One of the big problems with gaining a critical mass of middle class people who are aware of the war being conducted against them is the profound failure of the media to report on these issues. For years I have fumed at their bogus "objectivity," in which they would feel obligated to include a right wing counterbalance to any centrist (leftists are mostly shut out entirely from the conversation), whose statements reveal him/her to be either a blatant liar or clinically insane. However, recently we have seen more and mor evidence of major media figures overtly siding with corporations and the mega-rich in any discussion of, for example, taxation (e.g., roll-back of the disastrous Bush tax cuts). This is hardly surprising, since they are employed by multinational corporations, and many are well enough compensated to count themselves among the very wealthy, in not exactly plutocrats.
The media culture in Washington is particularly rank, with constant reminders that these high-profile reporters and pundits count themselves as part of the establishment, sharing cocktail weenies at all the same parties. This dates back at least as far as Sally Quinn's embarrassing screed against the Clintons in the 1990's, leading to the ubiquitous moniker of "villager" for these parochial Washingtonians. An early effort to document the atrocities was launched by the lamented blog Media Whores Online, as well as Bob Somerby's Daily Howler. (The latter repeatedly used the term in the title of this post for the courtier-like behavior of these so-called reporters.)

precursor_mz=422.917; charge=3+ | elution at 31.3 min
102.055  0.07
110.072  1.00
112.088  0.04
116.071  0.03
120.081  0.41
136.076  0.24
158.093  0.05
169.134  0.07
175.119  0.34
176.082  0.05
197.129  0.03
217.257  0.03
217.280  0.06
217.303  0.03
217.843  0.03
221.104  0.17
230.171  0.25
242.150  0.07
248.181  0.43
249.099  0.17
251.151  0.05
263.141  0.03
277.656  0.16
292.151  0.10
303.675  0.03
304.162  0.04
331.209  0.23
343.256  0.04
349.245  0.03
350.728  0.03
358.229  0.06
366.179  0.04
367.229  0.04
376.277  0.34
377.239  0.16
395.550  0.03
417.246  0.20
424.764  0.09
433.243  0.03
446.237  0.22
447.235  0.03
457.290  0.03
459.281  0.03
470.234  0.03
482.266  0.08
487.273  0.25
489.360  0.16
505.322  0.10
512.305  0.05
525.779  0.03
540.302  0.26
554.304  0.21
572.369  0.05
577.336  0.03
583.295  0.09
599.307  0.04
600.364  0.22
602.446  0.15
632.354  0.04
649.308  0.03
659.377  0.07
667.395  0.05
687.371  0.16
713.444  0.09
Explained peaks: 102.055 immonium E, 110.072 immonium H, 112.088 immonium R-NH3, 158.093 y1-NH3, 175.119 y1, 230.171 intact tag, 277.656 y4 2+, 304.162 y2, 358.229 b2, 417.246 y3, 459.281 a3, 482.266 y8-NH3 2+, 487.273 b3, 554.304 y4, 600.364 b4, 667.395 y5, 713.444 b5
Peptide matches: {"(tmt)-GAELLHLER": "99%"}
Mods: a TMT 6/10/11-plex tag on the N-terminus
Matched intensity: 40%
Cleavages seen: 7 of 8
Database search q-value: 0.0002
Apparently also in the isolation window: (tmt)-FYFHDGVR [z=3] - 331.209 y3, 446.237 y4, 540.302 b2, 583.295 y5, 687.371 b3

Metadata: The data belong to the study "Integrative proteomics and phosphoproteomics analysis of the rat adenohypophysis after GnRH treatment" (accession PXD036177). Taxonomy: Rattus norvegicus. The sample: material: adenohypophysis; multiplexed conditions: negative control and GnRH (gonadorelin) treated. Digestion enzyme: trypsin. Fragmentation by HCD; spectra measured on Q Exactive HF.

Anyway, this post is prompted by a recent piece by the Washington Post's Dana Milbank. Milbank has been a bad actor in the past, displaying examples of the "insider/villager" behavior. However, here he blows the whistle on the culture of Washington and the cozy relationship between the media and the politicians. Maybe we are starting to see a little bit of skepticism...stay tuned.
About this blog:
What if they held a class war and nobody noticed? For decades, liberals and progressives have been bashed for conducting a "class war" every time they suggest that it would be appropriate for the extremely wealthy to shoulder a bit more of the burden of paying for government. Meanwhile, a swarm of far-right think-tanks and political action committees have been working tirelessly to promote the idea that taxes on the wealthy should be lowered further from their historic lows, and that entitlement programs such as social security and medicare are too expensive to sustain (and in any case, immoral). The latest attempts to delegitimize public employee unions are the logical next step in what genuinely appears to be the systematic dismantlement of the middle class. This blog will highlight some of the more extreme examples of this activity that may not always show up in your news feeds.